BEDFORD HEIGHTS, Ohio – Danny Callam wants his work to be the base for restaurants’ food and drink offerings – literally.
Callam’s Zuzu Woodworks is banking on a niche part of the culinary industry: He’s making furniture that fits a particular restaurant’s vibe, distinctive pieces rather than pedestrian tables.
With thousands of restaurants in Ohio, not to mention the state’s 600-plus wineries and breweries that constantly seek an ambiance to stand apart from competition, it’s not a bad idea. All this from a guy who started as an accountant and has turned to woodworking full time.
“Woodworking always fascinating me,” Callam said. “I never thought I would do it full time.”
He has started with two clients – Winking Lizard and Barrio Tacos. He has been sharing a warehouse with Winking Lizard for about five months. Full disclosure: One of the restaurant’s owners, Jim Callam, is his father.
“I’m blessed with Winking Lizard and Barrio,” he said. “They’re willing to spend money rather than buying cheap. This is my jumping-off point where I was kind of deciding ‘Do I make this leap?’ and once I got these orders I was full steam ahead.”
His mom Maureen helps out, as does his brother Matt. On a recent day he was working on assorted tables – 32 by 32 inches, and 24 by 32 inches – maneuvering between a large planer, sander and joiner, stepping around bar clamps holding glued pieces on the floor. With so many pieces being built, stained, glued and finished, his office has been temporarily converted into a storage room.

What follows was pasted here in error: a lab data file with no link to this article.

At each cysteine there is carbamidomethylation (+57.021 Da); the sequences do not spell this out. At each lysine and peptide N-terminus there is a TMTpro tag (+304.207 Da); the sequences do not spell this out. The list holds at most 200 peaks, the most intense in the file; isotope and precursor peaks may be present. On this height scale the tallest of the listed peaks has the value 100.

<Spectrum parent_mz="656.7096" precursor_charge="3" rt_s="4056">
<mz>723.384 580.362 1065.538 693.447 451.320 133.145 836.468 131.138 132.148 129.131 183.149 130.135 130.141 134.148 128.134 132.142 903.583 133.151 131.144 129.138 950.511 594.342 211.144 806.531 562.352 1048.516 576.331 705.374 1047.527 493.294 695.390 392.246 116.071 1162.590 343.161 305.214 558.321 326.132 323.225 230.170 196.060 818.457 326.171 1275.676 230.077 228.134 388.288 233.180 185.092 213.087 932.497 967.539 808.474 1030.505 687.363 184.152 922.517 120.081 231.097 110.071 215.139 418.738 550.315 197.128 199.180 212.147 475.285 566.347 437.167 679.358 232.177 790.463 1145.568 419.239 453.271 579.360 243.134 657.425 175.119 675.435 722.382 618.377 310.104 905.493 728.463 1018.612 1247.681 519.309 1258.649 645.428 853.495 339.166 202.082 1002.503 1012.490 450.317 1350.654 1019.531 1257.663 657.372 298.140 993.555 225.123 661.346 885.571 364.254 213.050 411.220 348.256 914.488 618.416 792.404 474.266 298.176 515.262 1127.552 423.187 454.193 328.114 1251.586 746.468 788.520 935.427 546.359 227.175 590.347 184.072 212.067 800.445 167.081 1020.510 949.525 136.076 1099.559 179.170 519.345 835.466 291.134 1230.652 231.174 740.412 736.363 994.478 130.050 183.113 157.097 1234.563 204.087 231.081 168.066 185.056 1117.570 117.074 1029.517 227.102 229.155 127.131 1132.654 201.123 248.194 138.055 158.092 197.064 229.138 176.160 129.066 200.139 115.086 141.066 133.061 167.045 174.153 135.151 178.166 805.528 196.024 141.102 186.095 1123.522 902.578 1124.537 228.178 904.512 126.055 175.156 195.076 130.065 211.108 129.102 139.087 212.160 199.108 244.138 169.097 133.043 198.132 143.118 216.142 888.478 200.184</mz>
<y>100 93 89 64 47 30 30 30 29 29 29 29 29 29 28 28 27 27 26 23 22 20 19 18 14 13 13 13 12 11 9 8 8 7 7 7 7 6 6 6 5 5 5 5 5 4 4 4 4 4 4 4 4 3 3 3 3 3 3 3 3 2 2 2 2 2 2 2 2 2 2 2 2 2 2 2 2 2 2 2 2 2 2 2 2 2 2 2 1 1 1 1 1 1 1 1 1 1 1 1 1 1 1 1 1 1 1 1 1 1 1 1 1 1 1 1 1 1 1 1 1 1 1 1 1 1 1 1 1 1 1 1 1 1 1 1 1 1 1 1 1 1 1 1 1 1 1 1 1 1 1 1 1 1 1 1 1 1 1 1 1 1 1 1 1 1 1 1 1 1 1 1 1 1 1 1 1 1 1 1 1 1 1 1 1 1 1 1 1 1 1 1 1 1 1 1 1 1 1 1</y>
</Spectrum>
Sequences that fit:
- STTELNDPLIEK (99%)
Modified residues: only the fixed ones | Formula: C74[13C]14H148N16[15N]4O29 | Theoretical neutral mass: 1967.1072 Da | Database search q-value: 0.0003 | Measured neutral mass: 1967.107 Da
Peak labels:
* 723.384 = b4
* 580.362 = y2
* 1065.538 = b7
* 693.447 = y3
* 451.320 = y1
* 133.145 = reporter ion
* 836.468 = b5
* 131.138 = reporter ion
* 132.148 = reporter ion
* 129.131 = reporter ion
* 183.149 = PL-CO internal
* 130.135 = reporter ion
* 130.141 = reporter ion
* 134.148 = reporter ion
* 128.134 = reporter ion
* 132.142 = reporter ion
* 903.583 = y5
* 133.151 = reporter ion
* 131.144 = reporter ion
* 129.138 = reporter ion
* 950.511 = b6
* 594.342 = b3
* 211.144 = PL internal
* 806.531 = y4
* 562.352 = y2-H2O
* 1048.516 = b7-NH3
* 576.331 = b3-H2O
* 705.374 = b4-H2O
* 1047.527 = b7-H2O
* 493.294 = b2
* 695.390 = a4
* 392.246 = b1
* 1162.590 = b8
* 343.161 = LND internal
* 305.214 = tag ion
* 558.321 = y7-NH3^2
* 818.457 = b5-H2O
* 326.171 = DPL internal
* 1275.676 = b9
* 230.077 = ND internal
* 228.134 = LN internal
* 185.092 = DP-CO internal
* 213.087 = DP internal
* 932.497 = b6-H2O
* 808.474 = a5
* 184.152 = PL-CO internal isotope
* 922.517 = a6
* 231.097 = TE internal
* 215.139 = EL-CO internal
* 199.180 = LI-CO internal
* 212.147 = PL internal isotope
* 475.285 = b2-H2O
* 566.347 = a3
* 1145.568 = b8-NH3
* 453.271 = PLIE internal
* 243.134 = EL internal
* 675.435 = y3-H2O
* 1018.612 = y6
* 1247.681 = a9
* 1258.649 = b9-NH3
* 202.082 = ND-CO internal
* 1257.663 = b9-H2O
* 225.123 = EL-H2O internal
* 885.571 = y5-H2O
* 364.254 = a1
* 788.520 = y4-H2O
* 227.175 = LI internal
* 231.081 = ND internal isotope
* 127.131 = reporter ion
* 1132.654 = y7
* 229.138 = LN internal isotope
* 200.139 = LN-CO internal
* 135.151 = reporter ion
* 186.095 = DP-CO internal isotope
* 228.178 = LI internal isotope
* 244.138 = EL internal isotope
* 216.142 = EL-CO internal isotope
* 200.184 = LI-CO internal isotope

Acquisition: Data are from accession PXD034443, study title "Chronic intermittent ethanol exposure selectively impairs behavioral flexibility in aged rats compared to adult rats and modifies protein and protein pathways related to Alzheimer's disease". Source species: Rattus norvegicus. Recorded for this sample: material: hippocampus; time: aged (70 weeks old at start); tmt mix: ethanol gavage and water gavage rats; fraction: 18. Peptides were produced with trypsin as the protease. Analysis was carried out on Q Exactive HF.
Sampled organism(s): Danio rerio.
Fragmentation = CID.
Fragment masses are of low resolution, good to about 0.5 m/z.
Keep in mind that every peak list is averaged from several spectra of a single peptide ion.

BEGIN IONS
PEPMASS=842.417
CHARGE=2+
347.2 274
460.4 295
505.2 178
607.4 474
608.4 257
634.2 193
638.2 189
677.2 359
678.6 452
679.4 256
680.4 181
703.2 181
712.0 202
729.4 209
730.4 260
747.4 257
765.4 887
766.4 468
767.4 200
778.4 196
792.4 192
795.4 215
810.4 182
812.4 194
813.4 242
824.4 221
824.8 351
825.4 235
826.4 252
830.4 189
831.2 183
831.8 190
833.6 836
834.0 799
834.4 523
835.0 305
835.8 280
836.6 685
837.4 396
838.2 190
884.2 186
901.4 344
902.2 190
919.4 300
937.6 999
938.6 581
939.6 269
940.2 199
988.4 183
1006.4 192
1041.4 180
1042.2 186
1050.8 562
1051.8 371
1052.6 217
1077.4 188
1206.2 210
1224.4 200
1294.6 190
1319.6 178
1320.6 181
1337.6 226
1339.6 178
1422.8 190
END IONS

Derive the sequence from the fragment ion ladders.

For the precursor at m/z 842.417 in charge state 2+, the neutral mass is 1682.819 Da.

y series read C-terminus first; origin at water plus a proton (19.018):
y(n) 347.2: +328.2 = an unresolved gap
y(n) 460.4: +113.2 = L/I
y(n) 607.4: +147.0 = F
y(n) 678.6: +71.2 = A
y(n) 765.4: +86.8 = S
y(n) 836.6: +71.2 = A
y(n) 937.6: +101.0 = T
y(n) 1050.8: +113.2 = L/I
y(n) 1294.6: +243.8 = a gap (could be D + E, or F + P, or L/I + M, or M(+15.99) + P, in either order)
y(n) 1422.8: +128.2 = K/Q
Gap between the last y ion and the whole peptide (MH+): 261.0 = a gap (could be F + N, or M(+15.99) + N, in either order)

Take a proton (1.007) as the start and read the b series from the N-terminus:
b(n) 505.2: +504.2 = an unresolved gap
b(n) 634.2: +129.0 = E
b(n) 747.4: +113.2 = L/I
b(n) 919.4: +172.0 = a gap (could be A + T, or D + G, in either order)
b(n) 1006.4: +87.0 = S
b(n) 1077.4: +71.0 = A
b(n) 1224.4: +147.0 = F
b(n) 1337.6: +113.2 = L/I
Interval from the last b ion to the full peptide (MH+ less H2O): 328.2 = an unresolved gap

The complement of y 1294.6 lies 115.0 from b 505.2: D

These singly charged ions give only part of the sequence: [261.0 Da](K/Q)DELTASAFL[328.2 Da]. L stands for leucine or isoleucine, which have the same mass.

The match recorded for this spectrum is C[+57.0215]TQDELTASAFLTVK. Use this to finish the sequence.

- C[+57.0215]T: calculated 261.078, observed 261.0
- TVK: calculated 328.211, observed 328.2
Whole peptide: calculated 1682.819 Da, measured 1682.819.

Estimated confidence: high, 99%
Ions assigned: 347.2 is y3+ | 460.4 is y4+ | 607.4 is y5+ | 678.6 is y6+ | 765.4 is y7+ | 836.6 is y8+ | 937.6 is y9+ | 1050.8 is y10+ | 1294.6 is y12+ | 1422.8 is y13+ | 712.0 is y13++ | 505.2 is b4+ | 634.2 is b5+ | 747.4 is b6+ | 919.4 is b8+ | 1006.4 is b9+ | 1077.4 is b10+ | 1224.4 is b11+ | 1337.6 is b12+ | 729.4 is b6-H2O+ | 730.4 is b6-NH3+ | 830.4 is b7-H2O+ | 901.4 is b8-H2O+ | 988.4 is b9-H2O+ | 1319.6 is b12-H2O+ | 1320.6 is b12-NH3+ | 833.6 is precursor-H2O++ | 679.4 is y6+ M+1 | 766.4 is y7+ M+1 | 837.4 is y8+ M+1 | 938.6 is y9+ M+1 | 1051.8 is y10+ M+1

His creative canvas extends as far as his imagination in the Bedford Heights warehouse, sitting snugly near Interstate 271 and U.S. 422. He has pieces from a California redwood. Sliced chunks of trees will form live-edge pieces, which always seem to stand out as tables and tasting bars and make a room come alive. He also picked up some monstrous-sized posts that came from under a bridge in what was once an old lumber yard in the Flats West Bank. Eventually they will become tables and custom shelving.
“I didn’t want to just cut them … and have wasted wood,” Callam said. “I use everything.”
Prepping the posts takes diligent patience: Hundreds of bent nails have to be dealt with. Some jut out, some are embedded to the nailhead.
“We’ve been collecting buckets full of them,” he said. “I might get them melted into something like a doorstop.”
He respects the link between old functions and modern uses.
“The reclaimed (wood), the stories behind it,” he said. “If I am building tables locally (I can say) ‘Hey, I am building tables from a building downtown.’ ” And cracks in the wood, he said, “really adds character” to the tables.
His business kicked into gear when the folks at Barrio told him” ‘Hey give me a prototype. I want a table that won’t have to be repainted every year. I mean, they just get beaten up.’ ” So he started working at night on what began as a side gig.
He builds his Barrio tables from pine, and paints and epoxies them.
As he worked on projects, his love of the craft grew. He made 8-foot by 8-foot custom coat-rack benches. He creates tabletops and bar tops, and wants to do outdoor seating and display walls. Cutting boards and coasters also are in the works, he said.
It’s all an ambitious business plan for a guy who came at woodworking late.
Callam, 30, was raised in South Euclid, attended University School, and has an accounting degree from the University of Dayton. But his heart wasn’t in his intended field.
“I just needed a degree,” he said. “I was flip-flopping. I had no idea what I wanted to do.”